Does your dog always seem to be putting its mouth on you lately? Maybe you have a puppy and the mouthing has recently kicked up a notch. Or, you’ve got an adult dog that seems to mouth you affectionately every time you arrive home, are focused on another task, or during play.
You see, dogs use their mouths as a way to explore the world and learn social cues from humans and other dogs. You might unknowingly be reinforcing your dog’s mouthing affection, and wiring their brain to think mouthing affection = attention from their humans.
Read on to learn more about mouthing affection behavior. You’ll find out what it is, why dogs engage in this behavior when your dog’s affectionate mouthing could be a red flag, and how to curb it once and for all.
Dog mouthing affection is a term used to describe when your puppy or dog puts their mouth on you in a non-aggressive way. You might feel your dog’s teeth, but there is no pressure behind their mouthing
In a puppy, dog mouthing affection might involve a little more tooth, so to speak. And in both puppy and adult dog’s mouthing affection also refers to a dog using their mouth gently to pull at your clothes, shoes, or items as a means to try to engage in play or gain attention.
It’s never easy to determine the why behind our dog’s behavior 100%, but at least trying to understand why can help you address the problem with greater success.
I mentioned that dogs use their mouths as a way to understand the world. Because they don’t have hands to manipulate their environment and don’t speak our language, their mouths become their main tools.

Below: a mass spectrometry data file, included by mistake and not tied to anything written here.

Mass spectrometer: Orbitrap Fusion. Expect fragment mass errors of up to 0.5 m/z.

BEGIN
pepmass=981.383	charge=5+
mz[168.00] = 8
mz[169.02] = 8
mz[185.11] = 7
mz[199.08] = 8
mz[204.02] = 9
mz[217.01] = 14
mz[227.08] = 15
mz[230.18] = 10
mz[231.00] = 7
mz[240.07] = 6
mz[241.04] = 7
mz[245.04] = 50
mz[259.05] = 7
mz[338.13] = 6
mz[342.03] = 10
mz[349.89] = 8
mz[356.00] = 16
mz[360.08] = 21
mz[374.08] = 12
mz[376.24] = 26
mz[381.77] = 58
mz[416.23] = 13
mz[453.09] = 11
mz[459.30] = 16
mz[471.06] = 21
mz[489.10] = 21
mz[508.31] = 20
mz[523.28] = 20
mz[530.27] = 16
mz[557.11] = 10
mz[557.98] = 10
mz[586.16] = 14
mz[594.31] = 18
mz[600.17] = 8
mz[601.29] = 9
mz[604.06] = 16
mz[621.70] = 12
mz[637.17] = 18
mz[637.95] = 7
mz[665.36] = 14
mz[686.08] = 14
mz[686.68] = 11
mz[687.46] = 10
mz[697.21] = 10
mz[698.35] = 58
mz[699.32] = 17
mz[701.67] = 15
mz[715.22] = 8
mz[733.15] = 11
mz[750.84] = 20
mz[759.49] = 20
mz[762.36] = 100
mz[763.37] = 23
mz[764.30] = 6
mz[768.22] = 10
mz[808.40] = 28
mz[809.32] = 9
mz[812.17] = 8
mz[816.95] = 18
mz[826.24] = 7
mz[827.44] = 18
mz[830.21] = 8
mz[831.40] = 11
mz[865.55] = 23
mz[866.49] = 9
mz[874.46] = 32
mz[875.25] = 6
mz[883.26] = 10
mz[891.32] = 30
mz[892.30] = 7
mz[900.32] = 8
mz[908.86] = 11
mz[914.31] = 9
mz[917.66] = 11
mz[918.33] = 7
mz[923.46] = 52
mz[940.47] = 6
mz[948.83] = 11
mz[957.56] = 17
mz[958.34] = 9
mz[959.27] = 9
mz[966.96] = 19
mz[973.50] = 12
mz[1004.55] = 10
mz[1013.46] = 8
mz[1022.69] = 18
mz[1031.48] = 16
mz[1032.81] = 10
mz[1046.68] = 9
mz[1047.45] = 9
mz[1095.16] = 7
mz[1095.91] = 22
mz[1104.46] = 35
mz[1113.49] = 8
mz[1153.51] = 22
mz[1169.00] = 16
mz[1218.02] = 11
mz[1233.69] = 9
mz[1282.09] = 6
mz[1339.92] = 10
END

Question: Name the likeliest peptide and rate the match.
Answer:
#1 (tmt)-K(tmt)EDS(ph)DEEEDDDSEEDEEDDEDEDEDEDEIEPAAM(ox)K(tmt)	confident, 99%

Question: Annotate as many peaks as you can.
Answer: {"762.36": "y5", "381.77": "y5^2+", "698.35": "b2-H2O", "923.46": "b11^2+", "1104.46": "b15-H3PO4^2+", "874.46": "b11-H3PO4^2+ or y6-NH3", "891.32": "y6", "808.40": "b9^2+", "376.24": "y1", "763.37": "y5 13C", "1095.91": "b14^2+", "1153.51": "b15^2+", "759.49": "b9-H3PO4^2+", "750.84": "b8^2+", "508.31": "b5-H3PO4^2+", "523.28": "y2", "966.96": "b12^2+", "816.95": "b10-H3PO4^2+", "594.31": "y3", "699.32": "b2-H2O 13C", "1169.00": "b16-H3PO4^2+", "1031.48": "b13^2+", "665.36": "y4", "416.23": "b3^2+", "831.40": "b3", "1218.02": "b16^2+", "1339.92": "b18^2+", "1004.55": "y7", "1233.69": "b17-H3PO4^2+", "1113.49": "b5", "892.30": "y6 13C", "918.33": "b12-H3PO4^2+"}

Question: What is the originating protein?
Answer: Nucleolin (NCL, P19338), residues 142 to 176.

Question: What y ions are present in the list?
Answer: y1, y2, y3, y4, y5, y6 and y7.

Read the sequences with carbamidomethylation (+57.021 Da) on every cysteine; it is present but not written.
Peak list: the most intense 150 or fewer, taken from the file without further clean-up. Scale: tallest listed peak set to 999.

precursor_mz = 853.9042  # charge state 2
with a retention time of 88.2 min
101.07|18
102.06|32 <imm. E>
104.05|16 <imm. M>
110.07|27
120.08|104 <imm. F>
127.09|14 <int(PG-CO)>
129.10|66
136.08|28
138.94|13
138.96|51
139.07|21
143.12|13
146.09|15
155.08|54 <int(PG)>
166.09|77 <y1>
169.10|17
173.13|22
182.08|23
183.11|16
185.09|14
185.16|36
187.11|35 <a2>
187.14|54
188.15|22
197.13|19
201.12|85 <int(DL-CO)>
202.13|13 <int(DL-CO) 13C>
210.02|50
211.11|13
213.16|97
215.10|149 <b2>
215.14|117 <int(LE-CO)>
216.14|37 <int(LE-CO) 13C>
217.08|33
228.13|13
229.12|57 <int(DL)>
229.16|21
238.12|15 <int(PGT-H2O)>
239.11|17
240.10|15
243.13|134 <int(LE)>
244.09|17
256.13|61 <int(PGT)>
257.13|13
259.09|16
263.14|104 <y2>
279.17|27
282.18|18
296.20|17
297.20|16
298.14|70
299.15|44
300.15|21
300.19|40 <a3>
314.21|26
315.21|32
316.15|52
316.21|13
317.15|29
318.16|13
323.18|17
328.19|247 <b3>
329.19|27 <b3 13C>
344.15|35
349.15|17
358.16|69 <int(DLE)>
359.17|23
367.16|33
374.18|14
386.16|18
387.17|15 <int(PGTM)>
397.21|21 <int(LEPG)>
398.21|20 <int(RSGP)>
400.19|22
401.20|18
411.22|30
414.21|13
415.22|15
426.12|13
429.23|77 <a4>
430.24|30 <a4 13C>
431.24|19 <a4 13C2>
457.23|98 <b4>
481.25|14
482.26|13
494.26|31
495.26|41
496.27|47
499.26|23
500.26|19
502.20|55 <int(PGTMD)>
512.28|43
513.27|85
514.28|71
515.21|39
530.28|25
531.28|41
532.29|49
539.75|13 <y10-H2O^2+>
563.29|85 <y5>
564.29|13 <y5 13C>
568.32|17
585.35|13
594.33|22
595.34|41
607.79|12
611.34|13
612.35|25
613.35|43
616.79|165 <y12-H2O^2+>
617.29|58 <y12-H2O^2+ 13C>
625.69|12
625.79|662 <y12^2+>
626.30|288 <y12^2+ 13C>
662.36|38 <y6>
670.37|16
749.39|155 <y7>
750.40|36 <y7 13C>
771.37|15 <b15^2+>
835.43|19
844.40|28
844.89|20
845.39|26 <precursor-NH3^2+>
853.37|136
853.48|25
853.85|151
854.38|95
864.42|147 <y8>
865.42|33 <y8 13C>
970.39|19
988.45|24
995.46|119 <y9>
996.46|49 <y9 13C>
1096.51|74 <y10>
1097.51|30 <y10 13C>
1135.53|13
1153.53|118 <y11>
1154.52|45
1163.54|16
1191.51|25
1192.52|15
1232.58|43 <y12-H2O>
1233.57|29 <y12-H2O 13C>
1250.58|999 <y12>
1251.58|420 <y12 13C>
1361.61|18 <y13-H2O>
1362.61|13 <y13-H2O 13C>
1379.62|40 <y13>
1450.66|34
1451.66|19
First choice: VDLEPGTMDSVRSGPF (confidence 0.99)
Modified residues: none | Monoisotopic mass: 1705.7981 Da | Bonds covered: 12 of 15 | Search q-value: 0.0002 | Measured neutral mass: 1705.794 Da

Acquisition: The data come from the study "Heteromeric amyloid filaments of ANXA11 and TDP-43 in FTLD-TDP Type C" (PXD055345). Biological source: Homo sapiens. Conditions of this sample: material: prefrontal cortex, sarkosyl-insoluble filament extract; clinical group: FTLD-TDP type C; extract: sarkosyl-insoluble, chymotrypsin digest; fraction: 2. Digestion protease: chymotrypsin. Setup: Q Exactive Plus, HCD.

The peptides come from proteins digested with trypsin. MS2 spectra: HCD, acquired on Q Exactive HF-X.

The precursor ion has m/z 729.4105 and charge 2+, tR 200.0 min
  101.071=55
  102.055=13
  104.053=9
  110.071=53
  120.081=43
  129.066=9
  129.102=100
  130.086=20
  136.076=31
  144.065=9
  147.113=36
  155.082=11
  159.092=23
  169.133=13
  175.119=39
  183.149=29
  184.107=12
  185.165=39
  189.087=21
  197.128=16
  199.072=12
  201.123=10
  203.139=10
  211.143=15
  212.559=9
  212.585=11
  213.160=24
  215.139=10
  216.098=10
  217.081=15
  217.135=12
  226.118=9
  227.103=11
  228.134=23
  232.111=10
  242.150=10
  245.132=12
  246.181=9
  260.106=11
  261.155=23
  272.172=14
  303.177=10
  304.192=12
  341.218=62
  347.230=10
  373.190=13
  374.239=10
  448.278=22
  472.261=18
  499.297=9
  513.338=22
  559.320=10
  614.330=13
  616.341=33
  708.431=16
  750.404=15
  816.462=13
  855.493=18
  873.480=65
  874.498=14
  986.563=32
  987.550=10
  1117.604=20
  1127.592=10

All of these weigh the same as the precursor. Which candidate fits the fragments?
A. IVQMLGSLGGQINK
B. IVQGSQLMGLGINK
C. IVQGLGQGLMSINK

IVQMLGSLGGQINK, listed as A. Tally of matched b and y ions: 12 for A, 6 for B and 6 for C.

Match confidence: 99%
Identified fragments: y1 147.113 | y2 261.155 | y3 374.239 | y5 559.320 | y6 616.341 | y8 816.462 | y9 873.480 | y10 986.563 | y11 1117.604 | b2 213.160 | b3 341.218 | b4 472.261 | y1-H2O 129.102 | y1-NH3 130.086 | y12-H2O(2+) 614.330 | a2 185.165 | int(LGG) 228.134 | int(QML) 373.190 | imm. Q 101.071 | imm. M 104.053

No dog owner can escape the puppy phase without some degree of mouthing affection. Your puppy is likely mouthing you because they are excited and want to engage in play. Puppies intrinsically play with their littermates and other dogs using their mouths, so why shouldn’t they do this with you, too?
Puppies are also still learning social cues, so they use their mouths to test out reactions. Puppies might exhibit more variation in mouthing pressure and to what they mouth. They want to see how their mouthing behavior affects your reaction. Then they learn and plan accordingly.
For example, your puppy might think: “Oh, when I pulled at your pant leg while you were working on the computer, you stopped what you were doing and gave me undivided attention.”
Like addressing most common dog behavior problems, curbing mouthing affection when your dog is still a puppy is best because it can be harder to break the behavior of an adult dog. Below, we’ll talk about specific strategies.
Related reading: How to Survive the Puppy Chewing Phase
If you have an adult dog that is especially mouthy, I’m willing to bet it’s in one of two situations. Either when they are very excited and stimulated, or as a way to get attention when they are being ignored or need their needs met.
Pinpointing the scenarios where your dog most often mouths will help you in your approach to stop the behavior.
Playful, excited behavior in adult dogs
Some adult dogs just haven’t learned an alternative to mouthing affection when they are excited or playing. The dog who mouths when they are feeling excited to playful most often mouths when you first arrive home, when visitors arrive, or in the middle of a play session when they already have your attention.
In this case, your dog’s mouthing is just their way of playing and showing excitement. Dogs’ natural social behavior involves a lot of mouthing, so if they aren’t taught otherwise they will do this to humans as well.
Manipulative, attention-seeking behavior in adult dogs
Other adult dogs have learned through reinforcement that if they use mouthing affection behavior on their owners they suddenly have their full attention. Whether the attention you are giving them is positive or negative, it got you to engage with them fully, which was their goal.